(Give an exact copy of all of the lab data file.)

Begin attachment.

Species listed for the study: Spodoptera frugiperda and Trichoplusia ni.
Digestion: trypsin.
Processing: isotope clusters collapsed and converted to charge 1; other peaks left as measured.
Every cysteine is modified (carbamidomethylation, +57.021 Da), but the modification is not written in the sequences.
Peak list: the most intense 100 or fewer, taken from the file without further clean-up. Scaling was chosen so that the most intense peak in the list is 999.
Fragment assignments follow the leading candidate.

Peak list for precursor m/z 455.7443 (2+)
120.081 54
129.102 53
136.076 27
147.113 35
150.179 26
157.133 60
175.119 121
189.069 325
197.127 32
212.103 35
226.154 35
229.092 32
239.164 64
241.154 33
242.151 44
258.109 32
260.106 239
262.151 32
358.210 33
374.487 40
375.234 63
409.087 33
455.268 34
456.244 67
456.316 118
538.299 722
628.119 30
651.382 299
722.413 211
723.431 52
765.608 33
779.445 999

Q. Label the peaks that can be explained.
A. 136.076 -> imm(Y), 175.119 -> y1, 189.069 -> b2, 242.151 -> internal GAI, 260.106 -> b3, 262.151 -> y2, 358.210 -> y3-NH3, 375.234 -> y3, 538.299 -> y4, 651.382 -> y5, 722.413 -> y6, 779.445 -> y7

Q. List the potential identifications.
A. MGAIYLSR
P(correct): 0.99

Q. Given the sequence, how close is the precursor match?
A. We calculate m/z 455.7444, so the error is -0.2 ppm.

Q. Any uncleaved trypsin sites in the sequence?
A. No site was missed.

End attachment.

Species listed for the study: Spodoptera frugiperda and Trichoplusia ni.
Digestion: trypsin.
Processing: isotope clusters collapsed and converted to charge 1; other peaks left as measured.
Every cysteine is modified (carbamidomethylation, +57.021 Da), but the modification is not written in the sequences.
Peak list: the most intense 100 or fewer, taken from the file without further clean-up. Scaling was chosen so that the most intense peak in the list is 999.
Fragment assignments follow the leading candidate.

Peak list for precursor m/z 455.7443 (2+)
120.081 54
129.102 53
136.076 27
147.113 35
150.179 26
157.133 60
175.119 121
189.069 325
197.127 32
212.103 35
226.154 35
229.092 32
239.164 64
241.154 33
242.151 44
258.109 32
260.106 239
262.151 32
358.210 33
374.487 40
375.234 63
409.087 33
455.268 34
456.244 67
456.316 118
538.299 722
628.119 30
651.382 299
722.413 211
723.431 52
765.608 33
779.445 999

Q. Label the peaks that can be explained.
A. 136.076 -> imm(Y), 175.119 -> y1, 189.069 -> b2, 242.151 -> internal GAI, 260.106 -> b3, 262.151 -> y2, 358.210 -> y3-NH3, 375.234 -> y3, 538.299 -> y4, 651.382 -> y5, 722.413 -> y6, 779.445 -> y7

Q. List the potential identifications.
A. MGAIYLSR
P(correct): 0.99

Q. Given the sequence, how close is the precursor match?
A. We calculate m/z 455.7444, so the error is -0.2 ppm.

Q. Any uncleaved trypsin sites in the sequence?
A. No site was missed.